Now here are two hot peppers that will send your taste buds screaming into a new zip code. Trinidad Moruga Scorpion vs. ghost pepper. Which one is hottest? Can you buy them fresh, or are there at least spicy products out there that use these titans of the pepper scale?
Let’s stack these chili peppers side-by-side and see what we’ve got in a PepperScale Showdown. One thing is for sure, neither of these chilies are for the timid.
Moruga Scorpion vs. Ghost Pepper: The heat
Let’s say this outright, neither of these hot peppers should be trifled with without knowing what you’re getting into beforehand and taking the right precautions for handling. These are super-hot peppers with only the likes of the Carolina Reaper above them on the Scoville scale. But that’s not to say there isn’t a significant heat difference between the Moruga Scorpion and the ghost pepper (also known as Bhut Jolokia).
Ghost peppers range from 855,000 to 1,041,427 Scoville heat units (SHU) on the pepper scale. Scorpion peppers range from 1,200,000 SHU to 2,000,000 SHU. So that makes two things true:
- The hottest ghost pepper will always be milder than the mildest Trinidad Moruga Scorpion
- The hottest Scorpion pepper will always be more than twice as hot as the mildest ghost pepper
That’s crazy heat, no matter where you look. For perspective, habanero peppers are hot, and they max out at 350,000 SHU tops. We are talking pepper heat easily double that and up to seven times the pungency. Still, the Moruga Scorpion is the no doubt heat winner between the two.
An important thing to note on the heat: Ghost pepper heat is more of a slow burn than the Scorpion pepper. You’ll get a more immediate burning sensation from the Moruga Scorpion, whereas the ghost pepper is like a pot boiling over – it takes time for it to build.
It’s a tough call to judge taste between the two. At this level of heat, the pungency is a very large part of the taste. Plus, most people will only ever taste these super-hot peppers as part of hot sauces and salsas with many other ingredients in them.
That said – both have a surprising amount of sweet fruitiness to them. The ghost pepper’s sweetness has a touch more smokiness to it, while the Trinidad Scorpion’s taste has more of the brightness of a Thai chili pepper.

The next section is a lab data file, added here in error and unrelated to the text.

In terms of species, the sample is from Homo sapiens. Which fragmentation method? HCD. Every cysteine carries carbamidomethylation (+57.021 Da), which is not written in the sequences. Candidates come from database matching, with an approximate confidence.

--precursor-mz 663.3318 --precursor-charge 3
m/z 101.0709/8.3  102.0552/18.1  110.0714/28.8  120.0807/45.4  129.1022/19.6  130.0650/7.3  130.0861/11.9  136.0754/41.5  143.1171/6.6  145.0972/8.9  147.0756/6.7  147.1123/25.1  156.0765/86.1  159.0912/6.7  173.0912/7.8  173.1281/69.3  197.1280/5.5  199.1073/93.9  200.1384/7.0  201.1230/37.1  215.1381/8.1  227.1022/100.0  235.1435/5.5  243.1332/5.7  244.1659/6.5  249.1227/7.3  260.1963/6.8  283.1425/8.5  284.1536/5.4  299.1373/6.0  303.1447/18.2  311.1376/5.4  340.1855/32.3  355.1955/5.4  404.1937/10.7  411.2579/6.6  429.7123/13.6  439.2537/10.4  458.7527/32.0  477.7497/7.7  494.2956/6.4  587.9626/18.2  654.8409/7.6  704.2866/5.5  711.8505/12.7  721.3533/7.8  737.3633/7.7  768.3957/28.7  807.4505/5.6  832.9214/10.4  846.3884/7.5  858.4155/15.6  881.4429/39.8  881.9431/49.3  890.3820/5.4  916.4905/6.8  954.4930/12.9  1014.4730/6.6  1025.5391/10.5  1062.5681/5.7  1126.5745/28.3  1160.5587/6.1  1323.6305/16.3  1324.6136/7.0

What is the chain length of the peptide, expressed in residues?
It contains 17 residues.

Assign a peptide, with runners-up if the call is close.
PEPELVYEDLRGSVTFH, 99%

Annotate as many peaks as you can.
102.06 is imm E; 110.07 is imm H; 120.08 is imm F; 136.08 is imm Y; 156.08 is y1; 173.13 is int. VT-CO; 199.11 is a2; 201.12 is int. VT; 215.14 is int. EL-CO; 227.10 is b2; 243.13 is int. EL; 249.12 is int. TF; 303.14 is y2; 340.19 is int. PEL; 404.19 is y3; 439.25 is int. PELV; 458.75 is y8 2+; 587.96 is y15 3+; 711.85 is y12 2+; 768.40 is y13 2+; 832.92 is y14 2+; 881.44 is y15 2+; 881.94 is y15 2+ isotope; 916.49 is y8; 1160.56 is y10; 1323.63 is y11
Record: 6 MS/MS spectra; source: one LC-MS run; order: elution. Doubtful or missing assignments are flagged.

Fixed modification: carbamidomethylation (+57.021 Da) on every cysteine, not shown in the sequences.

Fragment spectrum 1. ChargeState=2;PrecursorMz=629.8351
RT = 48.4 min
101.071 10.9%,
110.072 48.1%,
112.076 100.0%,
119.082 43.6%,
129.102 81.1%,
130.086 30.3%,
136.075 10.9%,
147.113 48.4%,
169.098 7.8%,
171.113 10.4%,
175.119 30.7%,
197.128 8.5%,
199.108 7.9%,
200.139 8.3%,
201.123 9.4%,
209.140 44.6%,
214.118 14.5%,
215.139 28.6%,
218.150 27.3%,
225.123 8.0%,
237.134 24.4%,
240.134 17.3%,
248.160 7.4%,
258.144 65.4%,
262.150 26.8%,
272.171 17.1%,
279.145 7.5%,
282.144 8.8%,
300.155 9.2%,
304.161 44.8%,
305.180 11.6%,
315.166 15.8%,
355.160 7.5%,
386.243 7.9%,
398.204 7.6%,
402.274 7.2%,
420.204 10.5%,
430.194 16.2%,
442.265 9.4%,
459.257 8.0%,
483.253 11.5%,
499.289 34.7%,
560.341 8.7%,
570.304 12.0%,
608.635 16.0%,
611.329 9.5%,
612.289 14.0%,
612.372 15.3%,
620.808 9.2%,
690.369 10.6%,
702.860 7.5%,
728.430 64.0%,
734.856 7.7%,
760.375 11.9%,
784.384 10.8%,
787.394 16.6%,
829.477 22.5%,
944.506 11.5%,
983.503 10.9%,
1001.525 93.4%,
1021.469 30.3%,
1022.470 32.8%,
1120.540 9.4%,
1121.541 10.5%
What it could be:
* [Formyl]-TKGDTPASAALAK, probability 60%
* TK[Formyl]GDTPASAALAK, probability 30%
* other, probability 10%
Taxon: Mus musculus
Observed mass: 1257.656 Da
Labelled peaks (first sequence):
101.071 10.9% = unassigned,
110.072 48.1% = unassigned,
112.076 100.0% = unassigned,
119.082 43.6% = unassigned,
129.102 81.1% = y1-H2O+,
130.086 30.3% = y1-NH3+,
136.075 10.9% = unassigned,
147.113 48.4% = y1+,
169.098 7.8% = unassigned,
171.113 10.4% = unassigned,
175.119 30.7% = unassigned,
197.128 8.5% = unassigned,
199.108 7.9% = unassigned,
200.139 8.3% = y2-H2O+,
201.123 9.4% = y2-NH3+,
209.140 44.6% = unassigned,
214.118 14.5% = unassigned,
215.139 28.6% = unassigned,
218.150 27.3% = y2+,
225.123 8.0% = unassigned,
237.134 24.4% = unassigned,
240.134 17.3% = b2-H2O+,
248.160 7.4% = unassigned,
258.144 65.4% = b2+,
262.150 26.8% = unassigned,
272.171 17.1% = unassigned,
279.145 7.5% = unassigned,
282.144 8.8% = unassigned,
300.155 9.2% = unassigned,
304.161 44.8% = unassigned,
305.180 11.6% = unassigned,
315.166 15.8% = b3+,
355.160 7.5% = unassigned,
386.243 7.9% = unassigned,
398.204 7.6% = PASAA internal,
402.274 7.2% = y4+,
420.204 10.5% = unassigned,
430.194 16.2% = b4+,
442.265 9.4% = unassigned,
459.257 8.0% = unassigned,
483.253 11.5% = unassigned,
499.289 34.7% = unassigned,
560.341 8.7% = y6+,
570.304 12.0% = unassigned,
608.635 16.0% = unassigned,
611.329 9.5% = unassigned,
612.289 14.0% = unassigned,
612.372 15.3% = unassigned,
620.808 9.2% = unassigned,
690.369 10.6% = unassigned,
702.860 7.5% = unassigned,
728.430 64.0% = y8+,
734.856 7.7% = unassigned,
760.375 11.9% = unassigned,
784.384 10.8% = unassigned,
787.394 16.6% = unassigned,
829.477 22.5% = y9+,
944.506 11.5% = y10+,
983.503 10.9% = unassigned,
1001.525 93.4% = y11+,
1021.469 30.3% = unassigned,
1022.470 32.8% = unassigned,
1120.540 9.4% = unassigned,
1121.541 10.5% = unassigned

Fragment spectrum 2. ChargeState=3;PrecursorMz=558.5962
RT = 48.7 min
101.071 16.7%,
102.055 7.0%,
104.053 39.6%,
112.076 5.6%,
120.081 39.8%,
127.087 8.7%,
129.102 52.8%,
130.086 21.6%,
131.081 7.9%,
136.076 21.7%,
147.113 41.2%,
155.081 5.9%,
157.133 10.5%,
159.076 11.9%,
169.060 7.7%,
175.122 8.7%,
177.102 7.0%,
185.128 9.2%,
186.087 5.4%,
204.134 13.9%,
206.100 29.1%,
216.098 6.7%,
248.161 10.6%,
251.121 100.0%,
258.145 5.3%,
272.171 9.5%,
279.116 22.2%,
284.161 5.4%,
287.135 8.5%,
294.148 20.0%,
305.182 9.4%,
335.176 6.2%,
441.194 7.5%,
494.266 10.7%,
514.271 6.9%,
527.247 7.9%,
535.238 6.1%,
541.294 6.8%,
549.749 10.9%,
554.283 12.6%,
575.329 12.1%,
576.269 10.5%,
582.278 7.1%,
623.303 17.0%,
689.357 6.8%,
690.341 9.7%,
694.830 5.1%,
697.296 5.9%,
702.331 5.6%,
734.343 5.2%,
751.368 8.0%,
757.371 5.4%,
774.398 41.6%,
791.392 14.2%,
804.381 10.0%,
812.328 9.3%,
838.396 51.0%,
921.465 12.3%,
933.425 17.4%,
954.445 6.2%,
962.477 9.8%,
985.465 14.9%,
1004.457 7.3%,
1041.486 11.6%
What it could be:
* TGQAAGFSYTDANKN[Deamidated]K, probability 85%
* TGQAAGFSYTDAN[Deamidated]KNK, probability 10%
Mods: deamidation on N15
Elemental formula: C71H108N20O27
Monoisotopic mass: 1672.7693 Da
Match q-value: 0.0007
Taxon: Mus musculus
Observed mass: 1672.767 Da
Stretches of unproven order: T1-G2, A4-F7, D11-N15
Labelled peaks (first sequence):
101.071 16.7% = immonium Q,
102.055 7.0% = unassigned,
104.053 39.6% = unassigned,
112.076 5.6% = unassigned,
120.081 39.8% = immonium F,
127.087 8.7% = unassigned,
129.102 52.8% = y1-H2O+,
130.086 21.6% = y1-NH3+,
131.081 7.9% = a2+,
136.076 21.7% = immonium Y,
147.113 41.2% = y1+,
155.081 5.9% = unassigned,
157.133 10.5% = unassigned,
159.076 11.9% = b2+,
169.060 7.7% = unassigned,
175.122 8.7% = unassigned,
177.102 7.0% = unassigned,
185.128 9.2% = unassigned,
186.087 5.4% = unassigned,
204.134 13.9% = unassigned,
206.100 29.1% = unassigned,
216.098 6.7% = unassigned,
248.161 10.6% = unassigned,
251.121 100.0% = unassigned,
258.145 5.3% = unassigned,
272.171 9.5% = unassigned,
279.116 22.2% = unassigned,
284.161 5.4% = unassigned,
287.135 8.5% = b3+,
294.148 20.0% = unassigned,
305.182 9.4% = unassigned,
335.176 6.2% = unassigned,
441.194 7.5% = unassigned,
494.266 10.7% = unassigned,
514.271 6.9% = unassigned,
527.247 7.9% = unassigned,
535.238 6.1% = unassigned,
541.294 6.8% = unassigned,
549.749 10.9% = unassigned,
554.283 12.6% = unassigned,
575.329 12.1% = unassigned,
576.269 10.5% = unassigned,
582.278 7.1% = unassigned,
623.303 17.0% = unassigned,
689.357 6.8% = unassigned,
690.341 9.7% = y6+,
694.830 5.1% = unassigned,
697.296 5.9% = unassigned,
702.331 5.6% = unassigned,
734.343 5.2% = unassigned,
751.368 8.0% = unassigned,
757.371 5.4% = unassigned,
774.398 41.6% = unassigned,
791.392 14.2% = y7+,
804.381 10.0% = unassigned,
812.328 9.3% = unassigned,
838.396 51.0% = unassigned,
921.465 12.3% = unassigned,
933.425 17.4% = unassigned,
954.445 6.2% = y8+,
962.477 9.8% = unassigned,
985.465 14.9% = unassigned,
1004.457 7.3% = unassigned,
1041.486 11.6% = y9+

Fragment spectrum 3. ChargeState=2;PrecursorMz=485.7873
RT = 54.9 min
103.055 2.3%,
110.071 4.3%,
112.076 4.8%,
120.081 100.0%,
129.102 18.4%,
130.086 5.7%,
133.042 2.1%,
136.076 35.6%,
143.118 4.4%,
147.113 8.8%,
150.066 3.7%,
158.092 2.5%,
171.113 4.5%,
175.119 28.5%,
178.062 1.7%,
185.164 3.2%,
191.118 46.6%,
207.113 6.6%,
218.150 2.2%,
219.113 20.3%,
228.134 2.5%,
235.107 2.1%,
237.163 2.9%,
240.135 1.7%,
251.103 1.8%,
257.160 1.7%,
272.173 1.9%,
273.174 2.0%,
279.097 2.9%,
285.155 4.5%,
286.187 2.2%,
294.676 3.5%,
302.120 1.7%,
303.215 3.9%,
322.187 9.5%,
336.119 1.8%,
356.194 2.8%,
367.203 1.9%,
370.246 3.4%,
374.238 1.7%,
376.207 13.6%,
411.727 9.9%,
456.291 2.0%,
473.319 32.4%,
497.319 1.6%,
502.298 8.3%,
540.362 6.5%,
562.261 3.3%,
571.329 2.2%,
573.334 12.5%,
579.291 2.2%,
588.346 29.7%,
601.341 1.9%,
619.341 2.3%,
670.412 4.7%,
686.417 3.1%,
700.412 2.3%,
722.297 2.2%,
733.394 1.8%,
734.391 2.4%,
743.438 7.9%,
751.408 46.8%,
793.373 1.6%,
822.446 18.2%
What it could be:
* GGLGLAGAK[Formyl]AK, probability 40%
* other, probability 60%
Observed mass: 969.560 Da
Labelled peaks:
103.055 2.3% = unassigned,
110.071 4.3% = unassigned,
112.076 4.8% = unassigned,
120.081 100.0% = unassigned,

Which pepper is easier to find?
You can’t find either at your local store, and there’s a good reason for that. Just touching either of these peppers with your bare fingers can cause burning and numbness, even blisters. If these peppers were just sitting around at your general grocer, that’d be a lawsuit just waiting to happen. Really, both of these hot peppers are too hot for the general public; they won’t typically have the necessary knowledge to handle these peppers with care. Gloves are a must, and when cooking with them many people opt for eye protection and a protective mask just to make sure the extreme heat doesn’t get into the eyes or mouth.
If you want to experiment with cooking with these peppers raw, your best bet may be to grow them yourself. You can pick up seeds and plants online and at some specialty gardening stores. Or you may luck out at specialty food shops. The ghost pepper will be easier to come across.
Your other (and perhaps better) option is to pick up dried chilies to work with; those are much easier to find (and work with) for both peppers, and they are great for adding extreme heat to hot sauces and wickedly spicy meals.
Which pepper has more products made from it?
Now here both the Trinidad Moruga Scorpion and the ghost pepper are both winners, but one does come out on top. There are lots of extreme hot sauces, chili rubs, salsas, and more out there for both of them, but overall, you’ll see a lot more ghost pepper products around. That’s due to the slightly lesser heat, but also the rock star status the ghost pepper has acquired over time. It’s one of the most well-known hot peppers out there.
Rarely do supermarkets carry heat at this level, but again they are very available online or look for any specialty stores or hot sauce shops in your area.
These two peppers contain serious extreme heat. There are differences in pungency and taste, but really neither is a pepper to take on lightly without building up your taste palate. That’s the great equalizer between the two – that mega-heat.
Photo by Stefano Fabrizio (Own work) [<a href=”http://creativecommons.org/licenses/by-sa/4.0″>CC BY-SA 4.0</a>], <a href=”https://commons.wikimedia.org/wiki/File%3ATrinidadscorpion.jpg”>via Wikimedia Commons</a>